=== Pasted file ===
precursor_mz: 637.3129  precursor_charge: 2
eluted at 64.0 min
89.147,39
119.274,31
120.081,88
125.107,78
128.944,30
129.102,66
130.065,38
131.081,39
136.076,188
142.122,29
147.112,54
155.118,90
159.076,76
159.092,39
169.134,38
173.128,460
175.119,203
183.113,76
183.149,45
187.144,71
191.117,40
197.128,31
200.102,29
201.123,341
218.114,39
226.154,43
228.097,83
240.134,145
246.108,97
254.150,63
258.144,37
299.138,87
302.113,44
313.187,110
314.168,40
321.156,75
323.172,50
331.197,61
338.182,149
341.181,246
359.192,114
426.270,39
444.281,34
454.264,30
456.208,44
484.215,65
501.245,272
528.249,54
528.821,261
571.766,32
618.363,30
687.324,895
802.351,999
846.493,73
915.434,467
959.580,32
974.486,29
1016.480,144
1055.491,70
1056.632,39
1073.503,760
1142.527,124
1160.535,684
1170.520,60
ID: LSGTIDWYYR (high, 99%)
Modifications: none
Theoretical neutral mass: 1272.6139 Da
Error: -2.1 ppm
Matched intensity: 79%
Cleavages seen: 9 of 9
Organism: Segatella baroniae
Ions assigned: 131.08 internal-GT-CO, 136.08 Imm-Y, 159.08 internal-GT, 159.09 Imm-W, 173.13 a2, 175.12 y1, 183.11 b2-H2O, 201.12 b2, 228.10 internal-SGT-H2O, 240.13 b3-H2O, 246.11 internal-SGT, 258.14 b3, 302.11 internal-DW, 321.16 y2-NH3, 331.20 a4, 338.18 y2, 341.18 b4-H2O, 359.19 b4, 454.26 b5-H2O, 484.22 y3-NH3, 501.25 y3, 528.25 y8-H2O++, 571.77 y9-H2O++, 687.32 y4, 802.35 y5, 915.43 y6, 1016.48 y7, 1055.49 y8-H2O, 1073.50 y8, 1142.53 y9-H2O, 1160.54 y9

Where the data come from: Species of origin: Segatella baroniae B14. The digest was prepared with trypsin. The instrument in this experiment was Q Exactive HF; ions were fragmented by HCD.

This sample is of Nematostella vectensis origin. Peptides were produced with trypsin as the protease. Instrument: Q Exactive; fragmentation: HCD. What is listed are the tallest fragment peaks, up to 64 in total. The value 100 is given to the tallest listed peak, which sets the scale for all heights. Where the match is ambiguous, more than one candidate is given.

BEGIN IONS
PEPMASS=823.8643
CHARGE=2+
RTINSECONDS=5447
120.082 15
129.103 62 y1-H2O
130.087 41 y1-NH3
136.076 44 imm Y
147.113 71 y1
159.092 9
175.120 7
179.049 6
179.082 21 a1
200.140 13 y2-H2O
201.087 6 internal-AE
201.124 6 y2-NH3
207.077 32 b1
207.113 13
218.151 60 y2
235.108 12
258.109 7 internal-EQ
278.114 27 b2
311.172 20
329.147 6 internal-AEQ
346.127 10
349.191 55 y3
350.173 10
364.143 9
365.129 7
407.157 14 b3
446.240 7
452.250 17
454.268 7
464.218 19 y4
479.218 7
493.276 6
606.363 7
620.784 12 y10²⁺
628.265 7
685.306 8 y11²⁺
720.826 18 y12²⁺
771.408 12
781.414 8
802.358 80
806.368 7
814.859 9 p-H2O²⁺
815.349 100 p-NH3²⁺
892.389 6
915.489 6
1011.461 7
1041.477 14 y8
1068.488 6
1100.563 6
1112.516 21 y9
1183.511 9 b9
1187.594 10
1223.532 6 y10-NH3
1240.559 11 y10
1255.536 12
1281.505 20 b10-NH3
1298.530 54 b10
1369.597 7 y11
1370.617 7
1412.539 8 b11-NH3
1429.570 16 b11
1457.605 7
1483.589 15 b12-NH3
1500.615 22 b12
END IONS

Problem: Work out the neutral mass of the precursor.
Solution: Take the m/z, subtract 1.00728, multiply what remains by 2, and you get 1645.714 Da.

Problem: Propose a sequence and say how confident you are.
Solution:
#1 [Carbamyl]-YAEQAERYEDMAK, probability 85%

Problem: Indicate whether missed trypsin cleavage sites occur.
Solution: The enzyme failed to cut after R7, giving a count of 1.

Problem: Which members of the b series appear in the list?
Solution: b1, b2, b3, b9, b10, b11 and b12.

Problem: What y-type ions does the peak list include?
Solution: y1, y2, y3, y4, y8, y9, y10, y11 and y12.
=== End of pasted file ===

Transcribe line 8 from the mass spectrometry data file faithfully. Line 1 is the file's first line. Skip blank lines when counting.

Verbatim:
129.102,66